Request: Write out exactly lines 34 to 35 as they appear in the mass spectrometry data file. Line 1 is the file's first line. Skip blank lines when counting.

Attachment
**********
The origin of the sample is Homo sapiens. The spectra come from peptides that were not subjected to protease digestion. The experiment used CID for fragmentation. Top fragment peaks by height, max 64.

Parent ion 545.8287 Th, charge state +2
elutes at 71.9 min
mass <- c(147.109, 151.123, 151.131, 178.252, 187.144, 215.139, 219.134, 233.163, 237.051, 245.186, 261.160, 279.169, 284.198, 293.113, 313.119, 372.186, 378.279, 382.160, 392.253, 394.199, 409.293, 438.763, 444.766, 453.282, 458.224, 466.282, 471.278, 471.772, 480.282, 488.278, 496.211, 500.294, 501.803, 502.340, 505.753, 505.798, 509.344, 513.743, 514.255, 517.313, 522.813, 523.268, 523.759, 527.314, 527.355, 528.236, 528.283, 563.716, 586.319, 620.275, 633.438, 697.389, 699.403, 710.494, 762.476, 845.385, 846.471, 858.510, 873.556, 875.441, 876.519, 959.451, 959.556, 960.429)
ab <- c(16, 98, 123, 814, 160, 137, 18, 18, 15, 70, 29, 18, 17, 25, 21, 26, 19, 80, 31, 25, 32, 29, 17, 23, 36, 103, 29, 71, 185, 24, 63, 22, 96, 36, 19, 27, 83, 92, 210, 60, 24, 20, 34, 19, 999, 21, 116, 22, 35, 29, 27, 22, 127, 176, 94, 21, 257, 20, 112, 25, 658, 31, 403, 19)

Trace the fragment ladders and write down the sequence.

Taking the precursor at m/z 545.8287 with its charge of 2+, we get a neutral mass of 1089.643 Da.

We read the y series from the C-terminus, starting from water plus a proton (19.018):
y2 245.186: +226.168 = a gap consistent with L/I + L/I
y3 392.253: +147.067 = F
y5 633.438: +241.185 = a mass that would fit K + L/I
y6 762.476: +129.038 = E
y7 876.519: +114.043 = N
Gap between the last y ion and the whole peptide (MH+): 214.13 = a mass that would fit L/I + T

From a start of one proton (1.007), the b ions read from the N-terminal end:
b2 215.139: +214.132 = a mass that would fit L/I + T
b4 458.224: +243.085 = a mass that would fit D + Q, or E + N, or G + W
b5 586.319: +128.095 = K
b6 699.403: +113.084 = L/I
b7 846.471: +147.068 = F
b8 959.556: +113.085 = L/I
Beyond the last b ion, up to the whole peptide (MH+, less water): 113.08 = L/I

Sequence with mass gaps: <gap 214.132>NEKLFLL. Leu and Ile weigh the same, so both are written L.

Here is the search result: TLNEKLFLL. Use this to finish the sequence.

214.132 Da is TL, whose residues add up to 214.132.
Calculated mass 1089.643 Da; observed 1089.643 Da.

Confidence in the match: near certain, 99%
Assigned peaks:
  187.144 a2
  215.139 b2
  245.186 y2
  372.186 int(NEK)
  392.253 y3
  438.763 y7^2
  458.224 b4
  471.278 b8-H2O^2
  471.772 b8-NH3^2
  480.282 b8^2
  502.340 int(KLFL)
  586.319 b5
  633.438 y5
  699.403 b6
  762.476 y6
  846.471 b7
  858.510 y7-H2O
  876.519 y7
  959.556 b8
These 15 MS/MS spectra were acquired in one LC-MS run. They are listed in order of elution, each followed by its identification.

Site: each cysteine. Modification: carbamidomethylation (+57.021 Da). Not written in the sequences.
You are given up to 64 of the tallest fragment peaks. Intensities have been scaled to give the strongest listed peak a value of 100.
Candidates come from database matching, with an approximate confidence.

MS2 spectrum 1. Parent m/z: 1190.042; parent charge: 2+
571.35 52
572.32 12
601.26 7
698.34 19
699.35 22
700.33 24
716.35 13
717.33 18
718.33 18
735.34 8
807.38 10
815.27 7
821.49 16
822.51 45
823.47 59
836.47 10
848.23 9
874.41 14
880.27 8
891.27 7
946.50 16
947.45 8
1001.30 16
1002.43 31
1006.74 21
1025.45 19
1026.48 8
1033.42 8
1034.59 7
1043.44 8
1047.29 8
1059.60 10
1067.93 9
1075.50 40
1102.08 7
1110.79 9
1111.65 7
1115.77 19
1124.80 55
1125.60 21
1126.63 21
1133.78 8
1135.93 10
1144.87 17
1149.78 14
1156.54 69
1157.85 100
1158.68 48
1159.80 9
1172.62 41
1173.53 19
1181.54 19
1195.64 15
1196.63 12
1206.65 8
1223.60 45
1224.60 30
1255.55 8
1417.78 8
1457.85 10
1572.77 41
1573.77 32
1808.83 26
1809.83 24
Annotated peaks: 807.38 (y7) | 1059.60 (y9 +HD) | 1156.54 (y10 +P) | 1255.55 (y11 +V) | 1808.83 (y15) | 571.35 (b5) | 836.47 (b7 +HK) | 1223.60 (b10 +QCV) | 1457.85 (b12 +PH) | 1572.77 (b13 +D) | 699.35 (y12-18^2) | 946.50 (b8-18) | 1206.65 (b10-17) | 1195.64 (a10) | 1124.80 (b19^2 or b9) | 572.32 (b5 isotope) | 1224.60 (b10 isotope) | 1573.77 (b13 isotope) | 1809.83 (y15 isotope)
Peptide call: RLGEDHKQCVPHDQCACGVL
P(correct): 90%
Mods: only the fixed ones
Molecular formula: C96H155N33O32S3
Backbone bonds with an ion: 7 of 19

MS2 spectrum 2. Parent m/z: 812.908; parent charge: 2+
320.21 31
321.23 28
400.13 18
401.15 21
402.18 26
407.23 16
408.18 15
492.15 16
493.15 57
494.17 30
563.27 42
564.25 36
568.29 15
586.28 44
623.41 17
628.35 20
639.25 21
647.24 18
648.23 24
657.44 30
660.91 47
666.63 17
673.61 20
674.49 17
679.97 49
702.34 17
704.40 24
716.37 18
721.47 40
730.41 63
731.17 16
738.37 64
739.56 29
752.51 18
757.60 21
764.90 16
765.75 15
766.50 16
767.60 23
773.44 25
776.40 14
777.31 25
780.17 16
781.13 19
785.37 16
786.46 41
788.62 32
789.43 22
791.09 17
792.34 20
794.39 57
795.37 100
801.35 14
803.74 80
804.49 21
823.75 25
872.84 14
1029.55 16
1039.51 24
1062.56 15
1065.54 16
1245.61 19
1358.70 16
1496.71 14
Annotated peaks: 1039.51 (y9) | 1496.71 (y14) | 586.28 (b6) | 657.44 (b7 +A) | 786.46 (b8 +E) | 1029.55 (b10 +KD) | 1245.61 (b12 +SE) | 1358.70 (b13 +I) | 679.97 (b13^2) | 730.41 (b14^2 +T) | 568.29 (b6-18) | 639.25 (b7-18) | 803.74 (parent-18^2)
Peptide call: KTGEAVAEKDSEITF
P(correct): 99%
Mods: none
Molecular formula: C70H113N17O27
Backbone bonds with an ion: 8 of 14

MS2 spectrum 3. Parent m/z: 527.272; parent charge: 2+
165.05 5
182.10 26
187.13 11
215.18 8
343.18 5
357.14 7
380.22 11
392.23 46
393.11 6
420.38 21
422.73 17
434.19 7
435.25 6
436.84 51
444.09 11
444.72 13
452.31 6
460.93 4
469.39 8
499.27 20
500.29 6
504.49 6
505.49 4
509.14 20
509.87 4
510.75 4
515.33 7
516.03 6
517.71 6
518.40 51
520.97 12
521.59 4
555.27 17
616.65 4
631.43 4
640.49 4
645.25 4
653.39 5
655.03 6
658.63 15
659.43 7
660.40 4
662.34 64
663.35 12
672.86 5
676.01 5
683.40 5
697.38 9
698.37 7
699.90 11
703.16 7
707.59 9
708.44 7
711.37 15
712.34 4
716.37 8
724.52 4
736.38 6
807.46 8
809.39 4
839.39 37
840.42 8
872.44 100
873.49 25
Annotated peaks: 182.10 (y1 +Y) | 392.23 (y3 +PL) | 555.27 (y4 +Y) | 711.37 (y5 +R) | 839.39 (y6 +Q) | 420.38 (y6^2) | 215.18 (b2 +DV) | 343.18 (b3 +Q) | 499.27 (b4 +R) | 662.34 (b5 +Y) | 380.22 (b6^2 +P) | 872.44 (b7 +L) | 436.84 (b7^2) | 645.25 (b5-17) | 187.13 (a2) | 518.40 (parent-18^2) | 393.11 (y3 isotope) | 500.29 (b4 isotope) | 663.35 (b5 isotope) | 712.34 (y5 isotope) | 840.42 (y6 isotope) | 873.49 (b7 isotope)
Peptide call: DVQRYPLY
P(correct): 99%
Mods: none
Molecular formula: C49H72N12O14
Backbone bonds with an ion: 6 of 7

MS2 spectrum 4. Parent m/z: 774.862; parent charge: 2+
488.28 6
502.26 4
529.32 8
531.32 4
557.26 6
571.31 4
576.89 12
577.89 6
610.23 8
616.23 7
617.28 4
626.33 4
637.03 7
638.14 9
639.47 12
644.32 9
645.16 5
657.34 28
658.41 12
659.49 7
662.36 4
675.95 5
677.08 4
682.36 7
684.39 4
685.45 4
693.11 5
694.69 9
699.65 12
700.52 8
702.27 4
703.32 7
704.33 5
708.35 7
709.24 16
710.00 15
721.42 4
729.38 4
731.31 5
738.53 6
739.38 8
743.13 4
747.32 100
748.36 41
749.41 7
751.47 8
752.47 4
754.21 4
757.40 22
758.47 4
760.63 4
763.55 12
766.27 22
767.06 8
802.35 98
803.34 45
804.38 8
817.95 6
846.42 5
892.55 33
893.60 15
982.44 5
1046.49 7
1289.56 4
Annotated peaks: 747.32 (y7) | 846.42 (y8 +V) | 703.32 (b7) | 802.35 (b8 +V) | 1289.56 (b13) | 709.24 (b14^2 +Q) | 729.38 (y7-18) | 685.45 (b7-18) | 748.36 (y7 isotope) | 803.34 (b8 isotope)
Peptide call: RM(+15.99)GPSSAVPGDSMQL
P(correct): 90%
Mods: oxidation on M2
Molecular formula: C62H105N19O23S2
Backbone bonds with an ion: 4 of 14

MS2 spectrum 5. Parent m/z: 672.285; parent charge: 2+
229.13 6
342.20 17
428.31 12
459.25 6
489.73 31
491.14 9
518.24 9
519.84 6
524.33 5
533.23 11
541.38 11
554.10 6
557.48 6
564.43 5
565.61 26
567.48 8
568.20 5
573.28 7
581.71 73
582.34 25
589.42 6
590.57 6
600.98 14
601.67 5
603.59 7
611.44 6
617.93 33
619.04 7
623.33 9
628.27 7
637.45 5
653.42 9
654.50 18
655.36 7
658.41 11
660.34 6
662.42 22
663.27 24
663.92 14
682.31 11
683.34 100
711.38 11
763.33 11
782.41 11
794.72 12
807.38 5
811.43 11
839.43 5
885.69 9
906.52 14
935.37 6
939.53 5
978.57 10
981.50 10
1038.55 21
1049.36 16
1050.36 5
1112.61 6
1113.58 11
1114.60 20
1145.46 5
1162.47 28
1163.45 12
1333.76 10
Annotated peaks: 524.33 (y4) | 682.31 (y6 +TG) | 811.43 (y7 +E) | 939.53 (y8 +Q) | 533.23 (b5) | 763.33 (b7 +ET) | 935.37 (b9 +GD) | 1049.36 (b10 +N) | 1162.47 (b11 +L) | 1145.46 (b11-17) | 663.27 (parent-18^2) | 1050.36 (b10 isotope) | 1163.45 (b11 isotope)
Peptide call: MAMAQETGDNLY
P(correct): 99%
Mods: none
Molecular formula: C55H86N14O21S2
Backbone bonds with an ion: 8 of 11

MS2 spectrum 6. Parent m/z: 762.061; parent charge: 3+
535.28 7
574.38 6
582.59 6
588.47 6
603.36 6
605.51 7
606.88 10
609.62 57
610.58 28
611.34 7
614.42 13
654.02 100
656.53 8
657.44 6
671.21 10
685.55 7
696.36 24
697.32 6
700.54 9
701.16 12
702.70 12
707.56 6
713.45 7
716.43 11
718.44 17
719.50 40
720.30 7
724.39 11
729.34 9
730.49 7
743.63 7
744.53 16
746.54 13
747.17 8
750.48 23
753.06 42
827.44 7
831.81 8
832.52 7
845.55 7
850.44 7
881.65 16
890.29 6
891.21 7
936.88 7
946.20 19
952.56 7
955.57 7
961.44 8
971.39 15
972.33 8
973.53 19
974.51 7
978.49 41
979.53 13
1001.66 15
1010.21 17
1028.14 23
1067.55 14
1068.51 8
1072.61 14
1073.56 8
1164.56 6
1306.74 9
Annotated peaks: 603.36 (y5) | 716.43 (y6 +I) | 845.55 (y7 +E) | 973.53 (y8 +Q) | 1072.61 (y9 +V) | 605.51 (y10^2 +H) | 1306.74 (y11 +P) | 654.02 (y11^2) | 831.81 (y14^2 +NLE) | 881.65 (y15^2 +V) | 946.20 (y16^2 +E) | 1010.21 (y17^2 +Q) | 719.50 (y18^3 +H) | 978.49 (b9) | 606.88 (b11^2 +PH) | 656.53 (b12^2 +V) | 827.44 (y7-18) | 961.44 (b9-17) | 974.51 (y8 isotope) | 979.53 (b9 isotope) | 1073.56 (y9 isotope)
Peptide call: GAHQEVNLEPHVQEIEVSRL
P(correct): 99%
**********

  438.763 y7^2
  458.224 b4